We can’t assume that unconditional love is unconditionally understood.
My love for my girls is definitely unconditional – but they need to hear that.
I will tell them. Not to give them a free excuse card, but to alleviate the pressure of becoming what they’re not. To reiterate that no matter what life path they find themselves on, the love their parents have for them will not change.
Even if they invade an iguana’s personal space in a sarape they overpaid for.
And if they line up for burgers in Mexico one day?
I’ll be right behind them. With my own plate.
Awww to the beautiful eyes advice. Clever, true, but awww 🙂
I have not heard the word “coconut” used this way before, now I’ve learned something.
*sings “Low Rider” to herself…ba ba ba ba ba, ba ba ba ba ba BAH*
I never used that line when I was a teenager – I always thought making a girl laugh was probably the best way to weaken her defenses and give me the time of day.
My dad called me a coconut – brown on the outside, white on the inside.
My son makes the girls laugh, they are the ones that tell him he has beautiful eyes. I guess that advice is good for all parents nowadays.
LOL on the coconut explanation.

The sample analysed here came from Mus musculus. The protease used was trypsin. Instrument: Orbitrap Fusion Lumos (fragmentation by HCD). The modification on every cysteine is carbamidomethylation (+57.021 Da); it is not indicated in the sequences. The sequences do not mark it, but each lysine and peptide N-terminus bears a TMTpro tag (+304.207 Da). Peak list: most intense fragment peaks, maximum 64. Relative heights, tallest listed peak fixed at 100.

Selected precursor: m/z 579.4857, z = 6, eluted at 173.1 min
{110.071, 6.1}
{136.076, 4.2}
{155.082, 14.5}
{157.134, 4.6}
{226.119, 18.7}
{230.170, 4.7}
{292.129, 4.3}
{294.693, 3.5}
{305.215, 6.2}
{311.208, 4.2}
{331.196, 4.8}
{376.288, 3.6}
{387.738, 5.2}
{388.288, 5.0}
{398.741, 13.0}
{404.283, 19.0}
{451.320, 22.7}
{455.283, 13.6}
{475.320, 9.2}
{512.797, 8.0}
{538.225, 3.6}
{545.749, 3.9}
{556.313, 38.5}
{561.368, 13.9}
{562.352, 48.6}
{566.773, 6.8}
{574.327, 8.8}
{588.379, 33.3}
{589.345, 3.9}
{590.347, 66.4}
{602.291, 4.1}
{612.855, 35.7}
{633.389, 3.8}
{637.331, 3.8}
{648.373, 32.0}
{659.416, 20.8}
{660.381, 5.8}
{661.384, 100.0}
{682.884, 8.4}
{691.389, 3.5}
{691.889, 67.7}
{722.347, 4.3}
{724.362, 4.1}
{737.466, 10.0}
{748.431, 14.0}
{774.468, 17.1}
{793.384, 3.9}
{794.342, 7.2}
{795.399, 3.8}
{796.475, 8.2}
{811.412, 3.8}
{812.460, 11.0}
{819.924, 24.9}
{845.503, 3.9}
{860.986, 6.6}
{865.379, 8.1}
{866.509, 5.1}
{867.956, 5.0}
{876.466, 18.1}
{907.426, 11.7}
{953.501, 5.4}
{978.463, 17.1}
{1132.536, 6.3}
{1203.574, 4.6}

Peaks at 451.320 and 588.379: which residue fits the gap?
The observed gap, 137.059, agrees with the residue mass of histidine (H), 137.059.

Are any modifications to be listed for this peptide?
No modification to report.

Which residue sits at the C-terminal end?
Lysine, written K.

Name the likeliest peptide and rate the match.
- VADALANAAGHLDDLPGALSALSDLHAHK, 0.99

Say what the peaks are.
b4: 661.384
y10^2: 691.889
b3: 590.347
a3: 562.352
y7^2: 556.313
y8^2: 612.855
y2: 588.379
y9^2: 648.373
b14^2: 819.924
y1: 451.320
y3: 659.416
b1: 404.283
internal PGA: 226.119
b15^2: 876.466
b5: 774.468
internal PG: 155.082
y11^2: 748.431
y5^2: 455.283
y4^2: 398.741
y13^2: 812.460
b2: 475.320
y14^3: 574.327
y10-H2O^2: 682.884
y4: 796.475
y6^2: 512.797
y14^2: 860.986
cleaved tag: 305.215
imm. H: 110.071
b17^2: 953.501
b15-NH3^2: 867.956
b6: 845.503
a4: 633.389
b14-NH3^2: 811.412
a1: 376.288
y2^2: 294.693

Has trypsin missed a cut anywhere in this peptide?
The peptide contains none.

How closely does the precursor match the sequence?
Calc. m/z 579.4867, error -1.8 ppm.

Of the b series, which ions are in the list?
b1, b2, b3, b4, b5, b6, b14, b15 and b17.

I like when the girls like the boys’ eyes who make them laugh. That’s a victory for us!
I feel like my skin tone is false advertising.
You may be lousy at postcards (I am too, by the way), but wonderful at posts. Thanks!
I’m surprised my kids even know what postcards are. What’s next, a telephone with a cord on it?
Thank you Ann!
I love the ending of this. No one compares to a girl’s Daddy. Mexico – ahhh, went there on our honeymoon, and Hubby certainly knew how to say, “Uno mas cerveza.” I even felt stupid saying “Gracias” to people. I think you just have to not care how dumb of an American you seem.
Being a dad is among the best jobs in the world – right there along with burger stylist and the dudes who fire free T-shirts into the crowd at sporting events.
The approximate number of times a white woman said, “buenas dias/hola/como esta?” to me: 75.
The approximate number of times I answered with a wholly-anglo “hey/hi/how are ya?”: 74.
That is awesome advice. I’m going to pass that along to my husband tonight. For good measure, we’ll also tell our son he has beautiful eyes. 🙂
It couldn’t hurt … girls can sometimes be wiley, too, you know!
Sounds like we’re learning the same Spanish my friend. I have no idea what I said to my Spanish speaking father last night but he looked a little disappointed. In my Spanish and me as a person. Must.Try.Harder! Of course my dad loves me unconditionally (despite the Spanish) and he has told me almost everyday for as long as I can remember. It never gets old!